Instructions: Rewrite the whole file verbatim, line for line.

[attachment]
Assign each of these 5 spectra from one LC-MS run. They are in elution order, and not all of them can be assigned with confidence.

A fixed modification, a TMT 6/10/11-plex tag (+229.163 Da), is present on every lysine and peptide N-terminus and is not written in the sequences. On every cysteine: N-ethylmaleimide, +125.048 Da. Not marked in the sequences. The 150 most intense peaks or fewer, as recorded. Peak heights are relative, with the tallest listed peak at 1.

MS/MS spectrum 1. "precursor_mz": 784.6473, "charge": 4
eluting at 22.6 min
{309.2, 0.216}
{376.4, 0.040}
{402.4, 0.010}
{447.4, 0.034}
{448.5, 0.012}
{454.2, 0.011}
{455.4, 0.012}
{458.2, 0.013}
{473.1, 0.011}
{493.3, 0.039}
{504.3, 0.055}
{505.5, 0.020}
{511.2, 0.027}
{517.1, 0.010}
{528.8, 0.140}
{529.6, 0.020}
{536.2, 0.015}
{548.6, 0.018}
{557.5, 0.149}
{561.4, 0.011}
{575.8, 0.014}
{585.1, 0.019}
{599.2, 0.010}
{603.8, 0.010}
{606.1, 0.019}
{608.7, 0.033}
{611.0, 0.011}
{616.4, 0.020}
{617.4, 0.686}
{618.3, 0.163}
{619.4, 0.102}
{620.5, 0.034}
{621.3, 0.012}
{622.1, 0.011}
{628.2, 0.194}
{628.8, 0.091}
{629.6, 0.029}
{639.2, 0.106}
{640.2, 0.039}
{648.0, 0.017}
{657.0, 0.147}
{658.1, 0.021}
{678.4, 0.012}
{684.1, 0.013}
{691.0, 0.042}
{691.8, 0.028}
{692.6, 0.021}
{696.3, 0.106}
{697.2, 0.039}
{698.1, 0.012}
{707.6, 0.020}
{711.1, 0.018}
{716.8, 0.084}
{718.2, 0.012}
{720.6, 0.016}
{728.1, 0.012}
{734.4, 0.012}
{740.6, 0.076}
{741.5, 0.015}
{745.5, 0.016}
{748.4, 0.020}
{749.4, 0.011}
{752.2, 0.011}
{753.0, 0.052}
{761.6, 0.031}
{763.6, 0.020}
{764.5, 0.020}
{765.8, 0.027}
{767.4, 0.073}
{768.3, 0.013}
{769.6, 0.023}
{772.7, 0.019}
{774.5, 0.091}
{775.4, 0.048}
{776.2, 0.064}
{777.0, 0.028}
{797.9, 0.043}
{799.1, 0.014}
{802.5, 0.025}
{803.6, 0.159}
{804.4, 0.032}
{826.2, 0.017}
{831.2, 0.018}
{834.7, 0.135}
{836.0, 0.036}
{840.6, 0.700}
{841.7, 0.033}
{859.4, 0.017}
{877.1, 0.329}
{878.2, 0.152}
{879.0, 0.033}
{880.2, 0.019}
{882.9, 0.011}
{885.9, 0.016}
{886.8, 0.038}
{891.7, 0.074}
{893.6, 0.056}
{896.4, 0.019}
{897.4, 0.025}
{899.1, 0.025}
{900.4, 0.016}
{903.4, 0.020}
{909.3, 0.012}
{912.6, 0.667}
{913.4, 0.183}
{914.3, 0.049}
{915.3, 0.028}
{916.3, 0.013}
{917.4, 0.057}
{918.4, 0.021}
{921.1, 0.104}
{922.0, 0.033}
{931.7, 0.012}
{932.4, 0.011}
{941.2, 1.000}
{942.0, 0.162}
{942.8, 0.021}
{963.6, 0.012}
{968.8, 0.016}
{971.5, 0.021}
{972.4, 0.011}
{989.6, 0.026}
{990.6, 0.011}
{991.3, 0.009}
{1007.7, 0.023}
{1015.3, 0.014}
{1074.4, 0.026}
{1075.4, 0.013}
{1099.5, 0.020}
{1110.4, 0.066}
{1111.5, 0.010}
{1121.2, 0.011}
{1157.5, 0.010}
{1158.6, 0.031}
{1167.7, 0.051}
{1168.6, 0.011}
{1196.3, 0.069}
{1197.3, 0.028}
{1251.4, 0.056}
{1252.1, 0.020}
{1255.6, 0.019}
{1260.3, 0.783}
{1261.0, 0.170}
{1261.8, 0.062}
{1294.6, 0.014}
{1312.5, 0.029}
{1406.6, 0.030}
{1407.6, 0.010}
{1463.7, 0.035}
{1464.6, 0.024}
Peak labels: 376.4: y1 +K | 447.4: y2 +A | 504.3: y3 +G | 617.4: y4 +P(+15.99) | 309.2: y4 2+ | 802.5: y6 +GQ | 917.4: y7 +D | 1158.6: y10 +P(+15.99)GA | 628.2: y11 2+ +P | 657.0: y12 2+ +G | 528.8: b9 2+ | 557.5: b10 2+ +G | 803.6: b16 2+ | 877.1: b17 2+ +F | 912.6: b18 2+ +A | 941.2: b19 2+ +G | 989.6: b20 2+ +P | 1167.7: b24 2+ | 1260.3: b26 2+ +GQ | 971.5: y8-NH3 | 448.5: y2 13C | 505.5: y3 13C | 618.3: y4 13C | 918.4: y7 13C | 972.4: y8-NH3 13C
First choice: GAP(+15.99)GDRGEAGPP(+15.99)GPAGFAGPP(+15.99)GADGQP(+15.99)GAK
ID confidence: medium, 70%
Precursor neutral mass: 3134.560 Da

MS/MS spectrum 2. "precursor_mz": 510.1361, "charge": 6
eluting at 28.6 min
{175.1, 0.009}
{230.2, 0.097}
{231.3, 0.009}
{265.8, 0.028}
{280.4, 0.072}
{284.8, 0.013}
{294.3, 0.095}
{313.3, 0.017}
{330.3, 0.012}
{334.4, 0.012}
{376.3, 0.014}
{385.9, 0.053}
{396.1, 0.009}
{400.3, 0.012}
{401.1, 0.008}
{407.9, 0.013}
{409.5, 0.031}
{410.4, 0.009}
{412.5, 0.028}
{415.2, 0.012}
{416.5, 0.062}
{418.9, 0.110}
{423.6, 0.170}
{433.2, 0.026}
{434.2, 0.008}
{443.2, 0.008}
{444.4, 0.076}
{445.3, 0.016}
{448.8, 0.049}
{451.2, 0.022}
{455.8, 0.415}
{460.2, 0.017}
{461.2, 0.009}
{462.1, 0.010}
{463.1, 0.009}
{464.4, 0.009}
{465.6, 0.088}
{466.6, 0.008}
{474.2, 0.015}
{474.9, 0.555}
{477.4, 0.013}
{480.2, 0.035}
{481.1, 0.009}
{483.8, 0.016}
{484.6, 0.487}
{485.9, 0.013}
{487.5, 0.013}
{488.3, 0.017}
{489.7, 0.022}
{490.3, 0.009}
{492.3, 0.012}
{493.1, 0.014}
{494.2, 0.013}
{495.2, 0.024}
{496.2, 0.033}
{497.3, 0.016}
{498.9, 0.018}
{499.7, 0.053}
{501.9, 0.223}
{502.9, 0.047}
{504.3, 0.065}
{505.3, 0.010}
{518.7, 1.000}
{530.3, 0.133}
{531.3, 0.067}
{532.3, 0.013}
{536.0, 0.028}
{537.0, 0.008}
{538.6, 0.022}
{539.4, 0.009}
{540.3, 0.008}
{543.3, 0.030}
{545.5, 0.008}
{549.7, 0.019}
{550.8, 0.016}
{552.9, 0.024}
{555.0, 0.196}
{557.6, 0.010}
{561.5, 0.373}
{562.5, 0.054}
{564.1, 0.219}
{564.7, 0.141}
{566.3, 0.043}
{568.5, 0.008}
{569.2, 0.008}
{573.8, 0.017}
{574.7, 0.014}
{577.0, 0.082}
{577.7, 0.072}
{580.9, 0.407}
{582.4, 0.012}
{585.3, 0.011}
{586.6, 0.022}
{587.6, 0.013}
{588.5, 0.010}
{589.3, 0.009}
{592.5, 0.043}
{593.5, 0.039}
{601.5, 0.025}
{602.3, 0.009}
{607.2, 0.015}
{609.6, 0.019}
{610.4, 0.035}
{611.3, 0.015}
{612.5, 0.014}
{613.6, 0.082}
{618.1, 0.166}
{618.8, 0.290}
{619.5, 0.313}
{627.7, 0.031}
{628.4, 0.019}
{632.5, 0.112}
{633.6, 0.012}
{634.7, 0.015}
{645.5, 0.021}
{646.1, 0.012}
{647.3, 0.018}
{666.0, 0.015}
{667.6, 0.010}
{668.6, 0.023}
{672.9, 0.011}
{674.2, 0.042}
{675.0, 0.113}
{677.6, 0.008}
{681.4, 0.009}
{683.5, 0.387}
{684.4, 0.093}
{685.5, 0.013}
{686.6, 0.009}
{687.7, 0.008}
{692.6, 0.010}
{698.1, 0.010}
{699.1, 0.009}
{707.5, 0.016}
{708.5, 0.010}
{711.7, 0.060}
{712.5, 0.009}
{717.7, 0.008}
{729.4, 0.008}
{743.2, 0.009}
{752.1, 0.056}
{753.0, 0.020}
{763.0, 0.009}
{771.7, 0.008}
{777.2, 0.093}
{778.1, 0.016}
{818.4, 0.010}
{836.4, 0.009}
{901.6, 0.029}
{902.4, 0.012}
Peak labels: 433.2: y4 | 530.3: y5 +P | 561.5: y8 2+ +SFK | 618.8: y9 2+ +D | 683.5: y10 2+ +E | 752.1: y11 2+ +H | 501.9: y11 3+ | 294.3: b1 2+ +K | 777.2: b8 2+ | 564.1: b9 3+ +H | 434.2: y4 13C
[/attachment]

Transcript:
Assign each of these 5 spectra from one LC-MS run. They are in elution order, and not all of them can be assigned with confidence.

A fixed modification, a TMT 6/10/11-plex tag (+229.163 Da), is present on every lysine and peptide N-terminus and is not written in the sequences. On every cysteine: N-ethylmaleimide, +125.048 Da. Not marked in the sequences. The 150 most intense peaks or fewer, as recorded. Peak heights are relative, with the tallest listed peak at 1.

MS/MS spectrum 1. "precursor_mz": 784.6473, "charge": 4
eluting at 22.6 min
{309.2, 0.216}
{376.4, 0.040}
{402.4, 0.010}
{447.4, 0.034}
{448.5, 0.012}
{454.2, 0.011}
{455.4, 0.012}
{458.2, 0.013}
{473.1, 0.011}
{493.3, 0.039}
{504.3, 0.055}
{505.5, 0.020}
{511.2, 0.027}
{517.1, 0.010}
{528.8, 0.140}
{529.6, 0.020}
{536.2, 0.015}
{548.6, 0.018}
{557.5, 0.149}
{561.4, 0.011}
{575.8, 0.014}
{585.1, 0.019}
{599.2, 0.010}
{603.8, 0.010}
{606.1, 0.019}
{608.7, 0.033}
{611.0, 0.011}
{616.4, 0.020}
{617.4, 0.686}
{618.3, 0.163}
{619.4, 0.102}
{620.5, 0.034}
{621.3, 0.012}
{622.1, 0.011}
{628.2, 0.194}
{628.8, 0.091}
{629.6, 0.029}
{639.2, 0.106}
{640.2, 0.039}
{648.0, 0.017}
{657.0, 0.147}
{658.1, 0.021}
{678.4, 0.012}
{684.1, 0.013}
{691.0, 0.042}
{691.8, 0.028}
{692.6, 0.021}
{696.3, 0.106}
{697.2, 0.039}
{698.1, 0.012}
{707.6, 0.020}
{711.1, 0.018}
{716.8, 0.084}
{718.2, 0.012}
{720.6, 0.016}
{728.1, 0.012}
{734.4, 0.012}
{740.6, 0.076}
{741.5, 0.015}
{745.5, 0.016}
{748.4, 0.020}
{749.4, 0.011}
{752.2, 0.011}
{753.0, 0.052}
{761.6, 0.031}
{763.6, 0.020}
{764.5, 0.020}
{765.8, 0.027}
{767.4, 0.073}
{768.3, 0.013}
{769.6, 0.023}
{772.7, 0.019}
{774.5, 0.091}
{775.4, 0.048}
{776.2, 0.064}
{777.0, 0.028}
{797.9, 0.043}
{799.1, 0.014}
{802.5, 0.025}
{803.6, 0.159}
{804.4, 0.032}
{826.2, 0.017}
{831.2, 0.018}
{834.7, 0.135}
{836.0, 0.036}
{840.6, 0.700}
{841.7, 0.033}
{859.4, 0.017}
{877.1, 0.329}
{878.2, 0.152}
{879.0, 0.033}
{880.2, 0.019}
{882.9, 0.011}
{885.9, 0.016}
{886.8, 0.038}
{891.7, 0.074}
{893.6, 0.056}
{896.4, 0.019}
{897.4, 0.025}
{899.1, 0.025}
{900.4, 0.016}
{903.4, 0.020}
{909.3, 0.012}
{912.6, 0.667}
{913.4, 0.183}
{914.3, 0.049}
{915.3, 0.028}
{916.3, 0.013}
{917.4, 0.057}
{918.4, 0.021}
{921.1, 0.104}
{922.0, 0.033}
{931.7, 0.012}
{932.4, 0.011}
{941.2, 1.000}
{942.0, 0.162}
{942.8, 0.021}
{963.6, 0.012}
{968.8, 0.016}
{971.5, 0.021}
{972.4, 0.011}
{989.6, 0.026}
{990.6, 0.011}
{991.3, 0.009}
{1007.7, 0.023}
{1015.3, 0.014}
{1074.4, 0.026}
{1075.4, 0.013}
{1099.5, 0.020}
{1110.4, 0.066}
{1111.5, 0.010}
{1121.2, 0.011}
{1157.5, 0.010}
{1158.6, 0.031}
{1167.7, 0.051}
{1168.6, 0.011}
{1196.3, 0.069}
{1197.3, 0.028}
{1251.4, 0.056}
{1252.1, 0.020}
{1255.6, 0.019}
{1260.3, 0.783}
{1261.0, 0.170}
{1261.8, 0.062}
{1294.6, 0.014}
{1312.5, 0.029}
{1406.6, 0.030}
{1407.6, 0.010}
{1463.7, 0.035}
{1464.6, 0.024}
Peak labels: 376.4: y1 +K | 447.4: y2 +A | 504.3: y3 +G | 617.4: y4 +P(+15.99) | 309.2: y4 2+ | 802.5: y6 +GQ | 917.4: y7 +D | 1158.6: y10 +P(+15.99)GA | 628.2: y11 2+ +P | 657.0: y12 2+ +G | 528.8: b9 2+ | 557.5: b10 2+ +G | 803.6: b16 2+ | 877.1: b17 2+ +F | 912.6: b18 2+ +A | 941.2: b19 2+ +G | 989.6: b20 2+ +P | 1167.7: b24 2+ | 1260.3: b26 2+ +GQ | 971.5: y8-NH3 | 448.5: y2 13C | 505.5: y3 13C | 618.3: y4 13C | 918.4: y7 13C | 972.4: y8-NH3 13C
First choice: GAP(+15.99)GDRGEAGPP(+15.99)GPAGFAGPP(+15.99)GADGQP(+15.99)GAK
ID confidence: medium, 70%
Precursor neutral mass: 3134.560 Da

MS/MS spectrum 2. "precursor_mz": 510.1361, "charge": 6
eluting at 28.6 min
{175.1, 0.009}
{230.2, 0.097}
{231.3, 0.009}
{265.8, 0.028}
{280.4, 0.072}
{284.8, 0.013}
{294.3, 0.095}
{313.3, 0.017}
{330.3, 0.012}
{334.4, 0.012}
{376.3, 0.014}
{385.9, 0.053}
{396.1, 0.009}
{400.3, 0.012}
{401.1, 0.008}
{407.9, 0.013}
{409.5, 0.031}
{410.4, 0.009}
{412.5, 0.028}
{415.2, 0.012}
{416.5, 0.062}
{418.9, 0.110}
{423.6, 0.170}
{433.2, 0.026}
{434.2, 0.008}
{443.2, 0.008}
{444.4, 0.076}
{445.3, 0.016}
{448.8, 0.049}
{451.2, 0.022}
{455.8, 0.415}
{460.2, 0.017}
{461.2, 0.009}
{462.1, 0.010}
{463.1, 0.009}
{464.4, 0.009}
{465.6, 0.088}
{466.6, 0.008}
{474.2, 0.015}
{474.9, 0.555}
{477.4, 0.013}
{480.2, 0.035}
{481.1, 0.009}
{483.8, 0.016}
{484.6, 0.487}
{485.9, 0.013}
{487.5, 0.013}
{488.3, 0.017}
{489.7, 0.022}
{490.3, 0.009}
{492.3, 0.012}
{493.1, 0.014}
{494.2, 0.013}
{495.2, 0.024}
{496.2, 0.033}
{497.3, 0.016}
{498.9, 0.018}
{499.7, 0.053}
{501.9, 0.223}
{502.9, 0.047}
{504.3, 0.065}
{505.3, 0.010}
{518.7, 1.000}
{530.3, 0.133}
{531.3, 0.067}
{532.3, 0.013}
{536.0, 0.028}
{537.0, 0.008}
{538.6, 0.022}
{539.4, 0.009}
{540.3, 0.008}
{543.3, 0.030}
{545.5, 0.008}
{549.7, 0.019}
{550.8, 0.016}
{552.9, 0.024}
{555.0, 0.196}
{557.6, 0.010}
{561.5, 0.373}
{562.5, 0.054}
{564.1, 0.219}
{564.7, 0.141}
{566.3, 0.043}
{568.5, 0.008}
{569.2, 0.008}
{573.8, 0.017}
{574.7, 0.014}
{577.0, 0.082}
{577.7, 0.072}
{580.9, 0.407}
{582.4, 0.012}
{585.3, 0.011}
{586.6, 0.022}
{587.6, 0.013}
{588.5, 0.010}
{589.3, 0.009}
{592.5, 0.043}
{593.5, 0.039}
{601.5, 0.025}
{602.3, 0.009}
{607.2, 0.015}
{609.6, 0.019}
{610.4, 0.035}
{611.3, 0.015}
{612.5, 0.014}
{613.6, 0.082}
{618.1, 0.166}
{618.8, 0.290}
{619.5, 0.313}
{627.7, 0.031}
{628.4, 0.019}
{632.5, 0.112}
{633.6, 0.012}
{634.7, 0.015}
{645.5, 0.021}
{646.1, 0.012}
{647.3, 0.018}
{666.0, 0.015}
{667.6, 0.010}
{668.6, 0.023}
{672.9, 0.011}
{674.2, 0.042}
{675.0, 0.113}
{677.6, 0.008}
{681.4, 0.009}
{683.5, 0.387}
{684.4, 0.093}
{685.5, 0.013}
{686.6, 0.009}
{687.7, 0.008}
{692.6, 0.010}
{698.1, 0.010}
{699.1, 0.009}
{707.5, 0.016}
{708.5, 0.010}
{711.7, 0.060}
{712.5, 0.009}
{717.7, 0.008}
{729.4, 0.008}
{743.2, 0.009}
{752.1, 0.056}
{753.0, 0.020}
{763.0, 0.009}
{771.7, 0.008}
{777.2, 0.093}
{778.1, 0.016}
{818.4, 0.010}
{836.4, 0.009}
{901.6, 0.029}
{902.4, 0.012}
Peak labels: 433.2: y4 | 530.3: y5 +P | 561.5: y8 2+ +SFK | 618.8: y9 2+ +D | 683.5: y10 2+ +E | 752.1: y11 2+ +H | 501.9: y11 3+ | 294.3: b1 2+ +K | 777.2: b8 2+ | 564.1: b9 3+ +H | 434.2: y4 13C